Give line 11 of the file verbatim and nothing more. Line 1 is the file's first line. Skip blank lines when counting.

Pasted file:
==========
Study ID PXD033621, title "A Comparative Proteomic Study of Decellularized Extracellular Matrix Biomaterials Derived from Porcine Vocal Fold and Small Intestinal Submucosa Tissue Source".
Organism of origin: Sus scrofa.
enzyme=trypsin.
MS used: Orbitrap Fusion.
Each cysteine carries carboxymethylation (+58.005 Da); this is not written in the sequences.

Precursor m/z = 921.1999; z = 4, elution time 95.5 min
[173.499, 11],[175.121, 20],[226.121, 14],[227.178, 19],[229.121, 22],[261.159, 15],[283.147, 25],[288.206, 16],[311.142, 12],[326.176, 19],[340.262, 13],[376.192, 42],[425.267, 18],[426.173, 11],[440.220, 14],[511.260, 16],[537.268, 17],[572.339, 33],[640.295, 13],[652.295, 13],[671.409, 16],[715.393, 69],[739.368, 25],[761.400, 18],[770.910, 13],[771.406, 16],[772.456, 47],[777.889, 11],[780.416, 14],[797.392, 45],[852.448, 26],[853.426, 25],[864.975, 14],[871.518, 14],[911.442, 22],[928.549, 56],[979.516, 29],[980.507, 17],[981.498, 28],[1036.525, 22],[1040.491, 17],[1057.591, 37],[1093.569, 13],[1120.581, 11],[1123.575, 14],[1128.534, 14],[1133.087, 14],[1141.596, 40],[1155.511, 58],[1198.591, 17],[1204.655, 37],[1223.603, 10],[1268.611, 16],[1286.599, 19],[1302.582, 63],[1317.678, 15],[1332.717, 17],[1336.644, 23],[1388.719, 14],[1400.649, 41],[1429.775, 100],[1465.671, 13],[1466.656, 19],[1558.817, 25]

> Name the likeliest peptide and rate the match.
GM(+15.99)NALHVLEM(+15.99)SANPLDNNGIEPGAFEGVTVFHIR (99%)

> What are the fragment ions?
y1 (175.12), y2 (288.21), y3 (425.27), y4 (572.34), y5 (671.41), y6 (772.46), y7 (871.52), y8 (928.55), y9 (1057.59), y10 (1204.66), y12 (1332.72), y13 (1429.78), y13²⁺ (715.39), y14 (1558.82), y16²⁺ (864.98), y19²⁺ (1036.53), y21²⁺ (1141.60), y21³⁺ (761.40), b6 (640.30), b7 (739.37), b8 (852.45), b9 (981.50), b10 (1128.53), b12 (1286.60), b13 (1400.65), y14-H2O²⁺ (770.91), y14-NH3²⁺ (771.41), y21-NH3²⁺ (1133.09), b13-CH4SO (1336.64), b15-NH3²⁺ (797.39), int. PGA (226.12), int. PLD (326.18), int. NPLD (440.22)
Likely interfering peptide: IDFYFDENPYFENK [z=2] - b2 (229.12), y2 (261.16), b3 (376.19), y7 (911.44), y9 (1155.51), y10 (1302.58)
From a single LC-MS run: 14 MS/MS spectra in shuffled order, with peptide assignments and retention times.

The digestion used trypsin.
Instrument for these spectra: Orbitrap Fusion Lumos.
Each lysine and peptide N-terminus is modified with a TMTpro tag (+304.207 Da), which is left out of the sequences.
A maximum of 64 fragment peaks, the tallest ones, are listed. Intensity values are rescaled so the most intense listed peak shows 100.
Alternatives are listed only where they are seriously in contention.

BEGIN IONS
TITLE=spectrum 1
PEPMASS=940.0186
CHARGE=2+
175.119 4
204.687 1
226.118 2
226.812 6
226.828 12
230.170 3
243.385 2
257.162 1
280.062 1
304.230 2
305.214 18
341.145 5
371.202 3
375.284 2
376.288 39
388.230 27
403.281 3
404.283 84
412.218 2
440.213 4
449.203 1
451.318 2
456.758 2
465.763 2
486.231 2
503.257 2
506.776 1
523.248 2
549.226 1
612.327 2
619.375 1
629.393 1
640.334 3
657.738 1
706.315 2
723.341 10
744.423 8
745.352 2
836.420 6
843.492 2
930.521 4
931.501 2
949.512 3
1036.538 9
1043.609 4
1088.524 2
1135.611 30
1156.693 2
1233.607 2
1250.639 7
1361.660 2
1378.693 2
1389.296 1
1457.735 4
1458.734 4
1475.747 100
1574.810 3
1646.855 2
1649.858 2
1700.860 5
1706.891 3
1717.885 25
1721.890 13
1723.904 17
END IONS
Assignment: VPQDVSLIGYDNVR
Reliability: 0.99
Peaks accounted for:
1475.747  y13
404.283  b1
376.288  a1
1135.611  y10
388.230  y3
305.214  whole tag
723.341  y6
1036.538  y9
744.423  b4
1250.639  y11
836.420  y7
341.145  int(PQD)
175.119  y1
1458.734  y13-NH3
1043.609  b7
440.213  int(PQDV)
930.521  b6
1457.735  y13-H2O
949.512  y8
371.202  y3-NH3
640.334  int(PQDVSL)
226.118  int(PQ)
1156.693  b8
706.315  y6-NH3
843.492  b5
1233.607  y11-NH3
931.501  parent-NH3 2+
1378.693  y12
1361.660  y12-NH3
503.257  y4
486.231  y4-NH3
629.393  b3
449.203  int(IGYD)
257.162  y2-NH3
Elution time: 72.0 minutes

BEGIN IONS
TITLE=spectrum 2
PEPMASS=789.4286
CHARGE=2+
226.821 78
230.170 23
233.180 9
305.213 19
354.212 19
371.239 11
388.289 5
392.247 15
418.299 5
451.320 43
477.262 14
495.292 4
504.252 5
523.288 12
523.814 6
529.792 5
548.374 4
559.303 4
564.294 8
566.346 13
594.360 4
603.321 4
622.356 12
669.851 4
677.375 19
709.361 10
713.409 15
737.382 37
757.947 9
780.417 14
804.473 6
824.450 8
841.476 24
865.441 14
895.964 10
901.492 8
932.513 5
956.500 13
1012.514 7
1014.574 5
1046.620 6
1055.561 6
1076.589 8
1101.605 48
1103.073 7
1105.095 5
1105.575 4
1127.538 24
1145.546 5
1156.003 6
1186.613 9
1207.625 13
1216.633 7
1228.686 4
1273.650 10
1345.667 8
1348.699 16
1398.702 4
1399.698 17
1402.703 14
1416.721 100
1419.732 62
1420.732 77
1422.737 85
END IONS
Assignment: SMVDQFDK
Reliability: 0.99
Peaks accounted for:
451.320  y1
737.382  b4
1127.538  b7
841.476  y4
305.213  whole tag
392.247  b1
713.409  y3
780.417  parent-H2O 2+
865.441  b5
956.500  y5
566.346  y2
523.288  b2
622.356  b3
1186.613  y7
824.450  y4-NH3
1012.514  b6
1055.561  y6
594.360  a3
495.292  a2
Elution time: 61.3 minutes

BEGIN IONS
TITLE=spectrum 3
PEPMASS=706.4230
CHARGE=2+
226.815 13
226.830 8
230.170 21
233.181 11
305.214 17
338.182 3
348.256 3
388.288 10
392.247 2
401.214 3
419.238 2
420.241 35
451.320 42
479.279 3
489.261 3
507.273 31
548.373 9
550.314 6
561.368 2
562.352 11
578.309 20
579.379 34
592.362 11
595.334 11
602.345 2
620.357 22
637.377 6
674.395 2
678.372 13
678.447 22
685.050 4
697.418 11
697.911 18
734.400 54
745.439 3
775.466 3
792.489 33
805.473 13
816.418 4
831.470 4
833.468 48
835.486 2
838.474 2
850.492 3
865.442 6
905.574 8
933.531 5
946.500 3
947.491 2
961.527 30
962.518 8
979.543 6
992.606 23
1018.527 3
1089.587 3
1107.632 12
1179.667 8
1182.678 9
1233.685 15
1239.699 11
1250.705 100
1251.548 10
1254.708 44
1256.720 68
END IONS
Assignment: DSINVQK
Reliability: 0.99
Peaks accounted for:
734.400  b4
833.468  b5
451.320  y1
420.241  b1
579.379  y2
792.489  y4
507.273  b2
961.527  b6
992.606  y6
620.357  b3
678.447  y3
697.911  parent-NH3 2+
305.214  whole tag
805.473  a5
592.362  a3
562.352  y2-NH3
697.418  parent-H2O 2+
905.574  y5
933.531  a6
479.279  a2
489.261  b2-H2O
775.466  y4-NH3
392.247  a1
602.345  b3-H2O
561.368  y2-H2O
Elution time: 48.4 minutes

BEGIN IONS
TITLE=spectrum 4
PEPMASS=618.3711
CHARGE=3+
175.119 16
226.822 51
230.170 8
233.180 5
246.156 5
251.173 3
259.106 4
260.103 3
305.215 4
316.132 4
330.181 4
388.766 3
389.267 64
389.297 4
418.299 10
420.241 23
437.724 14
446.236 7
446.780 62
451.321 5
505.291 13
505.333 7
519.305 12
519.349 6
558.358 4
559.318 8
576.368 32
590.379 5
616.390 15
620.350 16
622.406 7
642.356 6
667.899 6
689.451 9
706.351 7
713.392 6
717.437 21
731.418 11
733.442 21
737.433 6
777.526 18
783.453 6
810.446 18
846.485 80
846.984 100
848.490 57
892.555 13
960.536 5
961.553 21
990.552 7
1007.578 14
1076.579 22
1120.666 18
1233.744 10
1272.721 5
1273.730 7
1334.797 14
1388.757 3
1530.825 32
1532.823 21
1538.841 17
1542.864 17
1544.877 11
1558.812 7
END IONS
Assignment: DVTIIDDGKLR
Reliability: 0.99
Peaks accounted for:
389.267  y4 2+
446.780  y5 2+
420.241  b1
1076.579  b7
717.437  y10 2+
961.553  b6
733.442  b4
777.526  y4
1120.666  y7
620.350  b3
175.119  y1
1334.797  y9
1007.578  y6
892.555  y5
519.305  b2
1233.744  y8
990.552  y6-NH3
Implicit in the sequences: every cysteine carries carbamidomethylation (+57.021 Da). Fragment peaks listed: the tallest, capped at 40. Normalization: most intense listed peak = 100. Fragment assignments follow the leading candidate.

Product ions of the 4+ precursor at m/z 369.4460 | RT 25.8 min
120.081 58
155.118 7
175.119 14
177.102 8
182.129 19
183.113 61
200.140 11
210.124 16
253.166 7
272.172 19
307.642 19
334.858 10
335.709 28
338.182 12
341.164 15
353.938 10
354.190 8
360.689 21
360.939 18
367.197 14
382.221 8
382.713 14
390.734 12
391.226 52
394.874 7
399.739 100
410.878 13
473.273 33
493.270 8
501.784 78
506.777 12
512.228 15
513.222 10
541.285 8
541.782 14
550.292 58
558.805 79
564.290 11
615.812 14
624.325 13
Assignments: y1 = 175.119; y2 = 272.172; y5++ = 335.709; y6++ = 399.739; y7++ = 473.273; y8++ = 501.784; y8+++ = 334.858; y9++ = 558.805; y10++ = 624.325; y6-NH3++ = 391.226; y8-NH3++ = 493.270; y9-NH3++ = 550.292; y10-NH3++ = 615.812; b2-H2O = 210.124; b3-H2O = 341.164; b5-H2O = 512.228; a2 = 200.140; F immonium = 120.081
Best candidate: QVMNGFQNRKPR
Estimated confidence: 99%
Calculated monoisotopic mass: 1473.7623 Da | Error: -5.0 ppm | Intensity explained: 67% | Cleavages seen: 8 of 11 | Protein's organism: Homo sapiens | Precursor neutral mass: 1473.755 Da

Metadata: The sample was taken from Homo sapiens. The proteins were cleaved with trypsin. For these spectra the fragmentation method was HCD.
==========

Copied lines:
y1 (175.12), y2 (288.21), y3 (425.27), y4 (572.34), y5 (671.41), y6 (772.46), y7 (871.52), y8 (928.55), y9 (1057.59), y10 (1204.66), y12 (1332.72), y13 (1429.78), y13²⁺ (715.39), y14 (1558.82), y16²⁺ (864.98), y19²⁺ (1036.53), y21²⁺ (1141.60), y21³⁺ (761.40), b6 (640.30), b7 (739.37), b8 (852.45), b9 (981.50), b10 (1128.53), b12 (1286.60), b13 (1400.65), y14-H2O²⁺ (770.91), y14-NH3²⁺ (771.41), y21-NH3²⁺ (1133.09), b13-CH4SO (1336.64), b15-NH3²⁺ (797.39), int. PGA (226.12), int. PLD (326.18), int. NPLD (440.22)